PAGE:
A young woman has died in hospital days after a fiery South Coast crash that killed both of her parents and left her sister critically injured.
Annabelle Falkholt, 21, was airlifted to Liverpool Hospital on Boxing Day after her family's car was hit head-on at the Princes Highway near Ulladulla.
NSW Police said she passed away at the hospital on Friday.
Her sister Jessica Falkholt, 28, continues to fight for life after she was pulled from her parents' car before it burst into flames.
She remained in a critical condition at St George Hospital on Friday afternoon.
Lars Falkholt, 69, and his wife Vivian, 60, died instantly when their car was hit by a four-wheel-drive that veered onto the wrong side of the road at about 10.45am.
Craig Anthony Whitall, 51, who was behind the wheel of the Toyota Prado, also died on impact.
Annabelle and Jessica were pulled from their car by bystanders and taken to hospital, where they were surrounded by family and friends in intensive care.
The Falkholts were travelling back to Sydney after a short Christmas break when they came into the path of Mr Whittall, who was on his way home from a methadone clinic.
Mr Whitall, who was known to police, was making the hour-long drive home to Ulladulla after visiting the clinic in Nowra on Boxing Day morning.
About 50 kilometres into the 65-kilometre trip, as he neared the Bendalong turnoff, his four-wheel-drive failed to negotiate a sweeping left-hand bend and crashed into the Falkholts' Mazda.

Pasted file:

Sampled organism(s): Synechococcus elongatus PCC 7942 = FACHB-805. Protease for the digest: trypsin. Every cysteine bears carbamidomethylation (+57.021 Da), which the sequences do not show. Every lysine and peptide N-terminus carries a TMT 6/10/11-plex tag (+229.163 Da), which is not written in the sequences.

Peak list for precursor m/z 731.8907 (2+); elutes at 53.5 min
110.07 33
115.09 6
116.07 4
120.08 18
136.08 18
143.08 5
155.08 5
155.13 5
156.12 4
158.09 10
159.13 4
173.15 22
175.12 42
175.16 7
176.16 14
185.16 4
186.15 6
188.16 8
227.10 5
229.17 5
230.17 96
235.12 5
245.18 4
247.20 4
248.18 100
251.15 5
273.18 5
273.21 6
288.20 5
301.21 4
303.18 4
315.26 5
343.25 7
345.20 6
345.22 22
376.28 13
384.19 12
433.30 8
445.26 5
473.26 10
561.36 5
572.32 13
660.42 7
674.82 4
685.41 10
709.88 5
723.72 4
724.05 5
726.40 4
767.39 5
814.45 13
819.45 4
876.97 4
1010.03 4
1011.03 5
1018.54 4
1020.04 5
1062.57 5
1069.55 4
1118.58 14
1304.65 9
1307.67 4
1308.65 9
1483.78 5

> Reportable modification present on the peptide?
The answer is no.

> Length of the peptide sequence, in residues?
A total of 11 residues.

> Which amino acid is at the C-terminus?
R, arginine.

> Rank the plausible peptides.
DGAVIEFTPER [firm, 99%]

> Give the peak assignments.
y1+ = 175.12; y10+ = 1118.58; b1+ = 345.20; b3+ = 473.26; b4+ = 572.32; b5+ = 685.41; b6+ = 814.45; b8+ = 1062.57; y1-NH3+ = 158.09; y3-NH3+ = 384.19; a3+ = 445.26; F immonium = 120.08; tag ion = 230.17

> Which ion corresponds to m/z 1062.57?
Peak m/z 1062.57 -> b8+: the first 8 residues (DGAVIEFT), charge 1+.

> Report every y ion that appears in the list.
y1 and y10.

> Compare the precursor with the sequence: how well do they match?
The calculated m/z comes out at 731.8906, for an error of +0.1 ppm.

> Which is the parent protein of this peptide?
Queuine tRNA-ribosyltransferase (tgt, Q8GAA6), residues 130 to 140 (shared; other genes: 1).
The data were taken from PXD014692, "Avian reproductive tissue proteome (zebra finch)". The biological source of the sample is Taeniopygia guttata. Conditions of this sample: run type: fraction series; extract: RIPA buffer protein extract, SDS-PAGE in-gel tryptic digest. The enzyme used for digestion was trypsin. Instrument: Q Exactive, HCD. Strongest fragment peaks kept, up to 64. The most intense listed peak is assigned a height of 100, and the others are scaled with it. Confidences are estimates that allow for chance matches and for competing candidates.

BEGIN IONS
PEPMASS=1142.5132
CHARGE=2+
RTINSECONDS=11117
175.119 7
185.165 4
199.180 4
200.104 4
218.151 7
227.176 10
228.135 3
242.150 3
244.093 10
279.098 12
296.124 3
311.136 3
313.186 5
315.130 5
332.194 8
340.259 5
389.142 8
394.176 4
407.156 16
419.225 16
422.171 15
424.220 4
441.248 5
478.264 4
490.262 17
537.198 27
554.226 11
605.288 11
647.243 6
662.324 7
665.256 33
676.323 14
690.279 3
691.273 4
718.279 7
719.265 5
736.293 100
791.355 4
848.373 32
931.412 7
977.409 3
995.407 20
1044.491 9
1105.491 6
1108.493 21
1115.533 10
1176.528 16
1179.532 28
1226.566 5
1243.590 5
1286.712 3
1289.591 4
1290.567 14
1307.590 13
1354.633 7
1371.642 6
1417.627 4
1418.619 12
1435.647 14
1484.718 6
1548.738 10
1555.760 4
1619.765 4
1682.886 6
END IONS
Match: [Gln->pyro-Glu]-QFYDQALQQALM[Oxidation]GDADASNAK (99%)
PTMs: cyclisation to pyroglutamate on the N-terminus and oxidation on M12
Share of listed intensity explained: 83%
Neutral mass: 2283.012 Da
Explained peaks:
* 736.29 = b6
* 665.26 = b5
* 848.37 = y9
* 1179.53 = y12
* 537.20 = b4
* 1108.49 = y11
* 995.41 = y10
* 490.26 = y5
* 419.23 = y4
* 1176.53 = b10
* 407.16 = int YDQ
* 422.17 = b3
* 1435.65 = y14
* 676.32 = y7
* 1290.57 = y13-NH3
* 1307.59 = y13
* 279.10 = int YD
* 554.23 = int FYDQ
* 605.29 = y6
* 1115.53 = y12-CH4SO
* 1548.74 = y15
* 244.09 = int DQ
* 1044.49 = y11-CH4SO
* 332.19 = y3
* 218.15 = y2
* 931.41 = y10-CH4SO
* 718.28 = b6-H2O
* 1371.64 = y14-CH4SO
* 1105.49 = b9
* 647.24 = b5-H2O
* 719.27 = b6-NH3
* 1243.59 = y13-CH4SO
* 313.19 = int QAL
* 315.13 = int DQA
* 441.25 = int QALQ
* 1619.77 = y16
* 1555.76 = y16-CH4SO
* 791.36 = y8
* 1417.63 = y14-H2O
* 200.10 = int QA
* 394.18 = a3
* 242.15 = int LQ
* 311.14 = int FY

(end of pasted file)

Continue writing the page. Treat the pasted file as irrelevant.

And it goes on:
Crash investigators are examining the cause of the accident and whether methadone played a part.
Mr Whitall's son told Seven News his father had been his "hero" and his "idol".
NSW Police urged drivers to slow down and take care on the roads, with Ms Falkholt's death bringing the NSW holiday road toll to 23.
A man who crashed his motorbike into a sign near Queanbeyan on Thursday night was the 22nd person to die on the state's roads since December 15.
Assistant Commissioner Michael Corboy from the Traffic and Highway Patrol Command, said there had been "too many" crashes this year.
"We are urging drivers to take responsibility for their actions and to slow down to ensure no more lives are lost this year," Assistant Commissioner Corboy said.
The state's premier, Gladys Berejiklian, said the deaths were "tragic".
"To lose anybody [at] any time is tragic, but especially at this time of year," she said. "My heart breaks every time I've heard of those tragic circumstances."
Ms Berejiklian said drivers must take responsibility for driving safely.
"No matter what rules are in place, when people do the wrong thing it has tragic consequences," she said. "We cannot get away from the fact that people need to obey the laws that are in place."
Operation Safe Arrival, the annual NSW Police road safety campaign, will continue until 11.59pm on January 1.